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PanAfrican Capital Plc Helios Towers Nigeria


Helios Towers Nigeria (HTN) started operations in January 2006, and the companys first site went live in June 2006. Currently, its site portfolio includes over 1,000 four-operator sites across Nigerias 6 geopolitical zones with a strong presence in key markets including Abuja, Lagos, Port Harcourt, Warri, Kaduna, Onitsha and Ibadan. Helios Towers is well financed by a range of international investors including Helios Investment Partners (HIP); a $400m pan-African private equity fund. Helios offers a range of product packages specifically tailored to fit the particular needs of the following different categories of customers: GSM Operators, CDMA Operators, and WIMAX Operators. Vision Statement Helios vision is to be the leading Site Solutions Experts in Nigeria/Africa, and the partner of choice for collocation in the eyes of its employees, customers and communities. Table 24: Management Staff Management Status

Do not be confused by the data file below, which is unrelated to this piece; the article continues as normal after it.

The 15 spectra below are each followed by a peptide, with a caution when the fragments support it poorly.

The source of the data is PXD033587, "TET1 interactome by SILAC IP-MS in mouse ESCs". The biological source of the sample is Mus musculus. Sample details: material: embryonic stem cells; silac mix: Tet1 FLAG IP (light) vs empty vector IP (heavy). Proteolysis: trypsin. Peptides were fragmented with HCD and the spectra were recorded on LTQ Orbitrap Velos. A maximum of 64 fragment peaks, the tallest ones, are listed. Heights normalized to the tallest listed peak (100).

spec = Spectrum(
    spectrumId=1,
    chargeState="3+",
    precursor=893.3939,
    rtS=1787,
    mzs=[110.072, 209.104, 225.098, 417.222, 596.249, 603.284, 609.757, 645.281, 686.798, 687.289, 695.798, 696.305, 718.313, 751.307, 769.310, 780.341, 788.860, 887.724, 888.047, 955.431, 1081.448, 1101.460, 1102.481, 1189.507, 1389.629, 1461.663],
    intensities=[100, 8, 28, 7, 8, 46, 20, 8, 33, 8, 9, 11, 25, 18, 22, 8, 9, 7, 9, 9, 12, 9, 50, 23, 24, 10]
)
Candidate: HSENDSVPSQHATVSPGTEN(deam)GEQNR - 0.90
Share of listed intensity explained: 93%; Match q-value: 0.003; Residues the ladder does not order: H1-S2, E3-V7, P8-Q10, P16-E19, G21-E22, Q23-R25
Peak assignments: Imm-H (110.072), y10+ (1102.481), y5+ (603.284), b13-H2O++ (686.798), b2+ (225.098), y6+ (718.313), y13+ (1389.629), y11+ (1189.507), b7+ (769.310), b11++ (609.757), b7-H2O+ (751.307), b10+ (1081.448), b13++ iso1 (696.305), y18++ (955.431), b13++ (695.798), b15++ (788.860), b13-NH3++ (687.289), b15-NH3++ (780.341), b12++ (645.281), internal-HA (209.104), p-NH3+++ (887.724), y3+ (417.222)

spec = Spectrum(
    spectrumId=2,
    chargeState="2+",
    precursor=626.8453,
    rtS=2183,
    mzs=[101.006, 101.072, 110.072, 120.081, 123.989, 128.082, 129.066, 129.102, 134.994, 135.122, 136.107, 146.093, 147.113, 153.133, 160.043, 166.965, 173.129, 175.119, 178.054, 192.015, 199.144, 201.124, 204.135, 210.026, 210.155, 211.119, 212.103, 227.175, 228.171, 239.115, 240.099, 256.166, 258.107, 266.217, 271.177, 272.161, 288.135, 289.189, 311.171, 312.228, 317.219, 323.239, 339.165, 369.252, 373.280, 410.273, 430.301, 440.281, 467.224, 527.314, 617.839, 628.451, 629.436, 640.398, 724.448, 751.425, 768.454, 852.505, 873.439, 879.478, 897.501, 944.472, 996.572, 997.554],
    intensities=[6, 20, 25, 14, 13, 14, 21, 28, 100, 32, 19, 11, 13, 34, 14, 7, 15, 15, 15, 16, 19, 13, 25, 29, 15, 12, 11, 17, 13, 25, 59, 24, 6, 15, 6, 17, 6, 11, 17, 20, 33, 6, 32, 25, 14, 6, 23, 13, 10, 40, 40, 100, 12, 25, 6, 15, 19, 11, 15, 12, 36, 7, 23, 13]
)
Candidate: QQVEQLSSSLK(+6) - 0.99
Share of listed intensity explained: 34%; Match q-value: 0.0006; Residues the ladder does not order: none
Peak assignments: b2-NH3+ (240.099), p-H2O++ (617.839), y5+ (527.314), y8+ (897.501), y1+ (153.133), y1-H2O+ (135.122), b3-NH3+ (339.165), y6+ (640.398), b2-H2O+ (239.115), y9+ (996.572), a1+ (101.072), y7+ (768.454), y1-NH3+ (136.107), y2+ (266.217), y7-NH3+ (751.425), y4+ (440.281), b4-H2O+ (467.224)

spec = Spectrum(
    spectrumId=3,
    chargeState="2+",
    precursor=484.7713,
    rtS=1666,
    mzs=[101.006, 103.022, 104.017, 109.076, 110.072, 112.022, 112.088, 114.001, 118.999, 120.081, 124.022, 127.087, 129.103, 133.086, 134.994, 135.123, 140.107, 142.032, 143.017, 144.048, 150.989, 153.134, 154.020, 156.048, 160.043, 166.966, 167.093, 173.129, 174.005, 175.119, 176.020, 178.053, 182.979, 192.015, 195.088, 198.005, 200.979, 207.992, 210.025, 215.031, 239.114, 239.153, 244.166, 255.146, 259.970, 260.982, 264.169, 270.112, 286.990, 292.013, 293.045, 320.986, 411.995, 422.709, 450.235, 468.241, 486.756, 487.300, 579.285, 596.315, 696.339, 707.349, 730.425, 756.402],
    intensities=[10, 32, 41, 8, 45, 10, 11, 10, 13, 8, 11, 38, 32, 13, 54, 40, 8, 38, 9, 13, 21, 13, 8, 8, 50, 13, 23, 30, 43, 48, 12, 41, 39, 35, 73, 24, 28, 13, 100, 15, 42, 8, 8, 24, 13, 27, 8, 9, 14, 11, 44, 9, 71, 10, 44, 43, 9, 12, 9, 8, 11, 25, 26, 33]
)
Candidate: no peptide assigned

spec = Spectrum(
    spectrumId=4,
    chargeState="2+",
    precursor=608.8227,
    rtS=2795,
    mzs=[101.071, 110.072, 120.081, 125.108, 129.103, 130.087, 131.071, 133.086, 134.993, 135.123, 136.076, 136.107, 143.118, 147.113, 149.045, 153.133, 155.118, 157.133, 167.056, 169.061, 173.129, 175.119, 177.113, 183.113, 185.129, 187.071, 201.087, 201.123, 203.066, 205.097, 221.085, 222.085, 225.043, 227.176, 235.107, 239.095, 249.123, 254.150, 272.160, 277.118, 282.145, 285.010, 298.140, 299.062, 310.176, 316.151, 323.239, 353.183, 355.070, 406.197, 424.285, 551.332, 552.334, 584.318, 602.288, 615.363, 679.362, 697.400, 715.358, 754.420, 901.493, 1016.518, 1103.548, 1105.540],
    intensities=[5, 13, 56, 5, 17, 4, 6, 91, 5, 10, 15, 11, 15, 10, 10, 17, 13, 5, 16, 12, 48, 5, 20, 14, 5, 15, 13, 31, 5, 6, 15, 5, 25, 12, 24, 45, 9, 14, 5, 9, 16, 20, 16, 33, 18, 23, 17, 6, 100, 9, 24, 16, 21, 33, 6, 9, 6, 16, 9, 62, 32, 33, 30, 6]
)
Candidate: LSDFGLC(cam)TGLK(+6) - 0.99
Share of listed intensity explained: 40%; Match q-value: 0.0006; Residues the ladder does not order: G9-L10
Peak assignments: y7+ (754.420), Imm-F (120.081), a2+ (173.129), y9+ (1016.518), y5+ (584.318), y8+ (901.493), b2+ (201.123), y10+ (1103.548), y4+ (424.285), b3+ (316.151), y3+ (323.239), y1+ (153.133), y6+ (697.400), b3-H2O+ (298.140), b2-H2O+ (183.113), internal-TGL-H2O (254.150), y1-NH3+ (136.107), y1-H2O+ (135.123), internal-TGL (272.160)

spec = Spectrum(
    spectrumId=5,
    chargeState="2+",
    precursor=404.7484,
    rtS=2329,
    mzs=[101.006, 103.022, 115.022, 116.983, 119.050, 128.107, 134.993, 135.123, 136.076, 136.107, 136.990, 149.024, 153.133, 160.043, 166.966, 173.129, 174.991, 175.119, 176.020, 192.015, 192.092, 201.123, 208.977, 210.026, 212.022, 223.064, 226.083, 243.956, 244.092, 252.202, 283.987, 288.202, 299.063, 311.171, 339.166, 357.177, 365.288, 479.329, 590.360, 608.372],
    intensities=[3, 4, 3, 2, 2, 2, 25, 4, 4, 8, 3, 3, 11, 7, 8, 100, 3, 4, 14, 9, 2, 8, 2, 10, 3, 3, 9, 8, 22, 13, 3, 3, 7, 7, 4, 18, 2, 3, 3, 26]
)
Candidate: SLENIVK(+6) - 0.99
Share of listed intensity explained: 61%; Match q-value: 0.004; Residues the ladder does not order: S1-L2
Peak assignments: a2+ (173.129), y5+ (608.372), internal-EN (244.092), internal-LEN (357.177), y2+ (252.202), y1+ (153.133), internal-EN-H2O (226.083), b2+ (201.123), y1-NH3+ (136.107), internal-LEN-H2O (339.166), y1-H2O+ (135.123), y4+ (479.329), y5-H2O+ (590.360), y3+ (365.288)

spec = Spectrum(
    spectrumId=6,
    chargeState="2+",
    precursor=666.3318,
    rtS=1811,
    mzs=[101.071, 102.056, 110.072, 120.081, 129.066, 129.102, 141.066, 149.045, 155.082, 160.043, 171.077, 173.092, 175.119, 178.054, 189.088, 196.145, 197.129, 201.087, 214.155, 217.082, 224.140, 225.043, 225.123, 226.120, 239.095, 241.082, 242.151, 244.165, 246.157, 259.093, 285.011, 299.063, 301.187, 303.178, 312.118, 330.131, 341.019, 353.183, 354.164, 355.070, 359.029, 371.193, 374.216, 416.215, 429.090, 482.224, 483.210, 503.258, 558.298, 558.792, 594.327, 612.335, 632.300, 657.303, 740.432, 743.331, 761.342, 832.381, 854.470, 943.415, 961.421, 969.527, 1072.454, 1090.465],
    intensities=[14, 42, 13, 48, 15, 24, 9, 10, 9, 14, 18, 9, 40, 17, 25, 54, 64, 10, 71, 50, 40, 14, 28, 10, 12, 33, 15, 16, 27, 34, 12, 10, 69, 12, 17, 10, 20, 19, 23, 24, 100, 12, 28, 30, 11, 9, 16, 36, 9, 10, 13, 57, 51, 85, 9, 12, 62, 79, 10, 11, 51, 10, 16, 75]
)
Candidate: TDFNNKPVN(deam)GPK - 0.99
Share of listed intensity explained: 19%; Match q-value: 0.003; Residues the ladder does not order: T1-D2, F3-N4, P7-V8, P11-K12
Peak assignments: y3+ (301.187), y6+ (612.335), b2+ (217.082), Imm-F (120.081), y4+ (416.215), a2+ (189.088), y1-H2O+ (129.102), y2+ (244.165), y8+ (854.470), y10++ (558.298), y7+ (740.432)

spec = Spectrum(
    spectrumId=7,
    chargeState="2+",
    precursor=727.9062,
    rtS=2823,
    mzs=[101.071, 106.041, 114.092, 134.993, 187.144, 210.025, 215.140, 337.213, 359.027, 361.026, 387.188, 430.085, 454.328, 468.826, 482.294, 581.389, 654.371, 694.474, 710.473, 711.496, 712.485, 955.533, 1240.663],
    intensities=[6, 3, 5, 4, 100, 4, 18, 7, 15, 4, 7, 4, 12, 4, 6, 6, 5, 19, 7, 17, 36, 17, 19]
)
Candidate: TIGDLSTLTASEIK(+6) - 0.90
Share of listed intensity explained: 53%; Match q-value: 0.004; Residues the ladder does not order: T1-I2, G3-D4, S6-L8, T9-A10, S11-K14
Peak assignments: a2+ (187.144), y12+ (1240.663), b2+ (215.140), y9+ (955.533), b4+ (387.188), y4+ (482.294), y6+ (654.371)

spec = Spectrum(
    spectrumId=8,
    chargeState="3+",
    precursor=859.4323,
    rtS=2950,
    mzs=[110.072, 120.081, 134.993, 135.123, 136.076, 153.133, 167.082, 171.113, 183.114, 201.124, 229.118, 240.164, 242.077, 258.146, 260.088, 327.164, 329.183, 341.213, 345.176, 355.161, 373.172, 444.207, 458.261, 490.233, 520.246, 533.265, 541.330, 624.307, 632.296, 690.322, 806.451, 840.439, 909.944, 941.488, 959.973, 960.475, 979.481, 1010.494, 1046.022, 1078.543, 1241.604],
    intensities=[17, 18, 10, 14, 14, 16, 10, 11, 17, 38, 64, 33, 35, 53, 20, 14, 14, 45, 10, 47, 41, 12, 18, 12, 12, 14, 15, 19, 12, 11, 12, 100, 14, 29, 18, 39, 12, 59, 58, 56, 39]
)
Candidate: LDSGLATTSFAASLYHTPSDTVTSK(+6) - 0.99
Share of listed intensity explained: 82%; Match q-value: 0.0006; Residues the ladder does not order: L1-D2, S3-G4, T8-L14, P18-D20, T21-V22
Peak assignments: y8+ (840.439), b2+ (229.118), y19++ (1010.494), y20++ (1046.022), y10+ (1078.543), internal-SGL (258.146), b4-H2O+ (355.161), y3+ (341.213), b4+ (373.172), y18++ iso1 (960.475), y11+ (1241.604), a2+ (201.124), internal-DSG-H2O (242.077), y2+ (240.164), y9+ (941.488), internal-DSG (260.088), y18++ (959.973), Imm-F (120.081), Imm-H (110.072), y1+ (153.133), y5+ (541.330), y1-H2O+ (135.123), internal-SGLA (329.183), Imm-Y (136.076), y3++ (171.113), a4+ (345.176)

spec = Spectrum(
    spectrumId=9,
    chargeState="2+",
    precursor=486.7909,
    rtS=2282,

Inder Bajaj Thomas Sule Lanre Tunji-Sanusi Collins Onumajuru Azuka Ndulewe Chandrakant Modi CEO COO
Chief Financial Officer Chief Legal Officer Chief Marketing Officer Chief Technical Officer

Source: Industry Sources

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PanAfrican Capital Plc

Impediment to Investment in Telecommunication Sector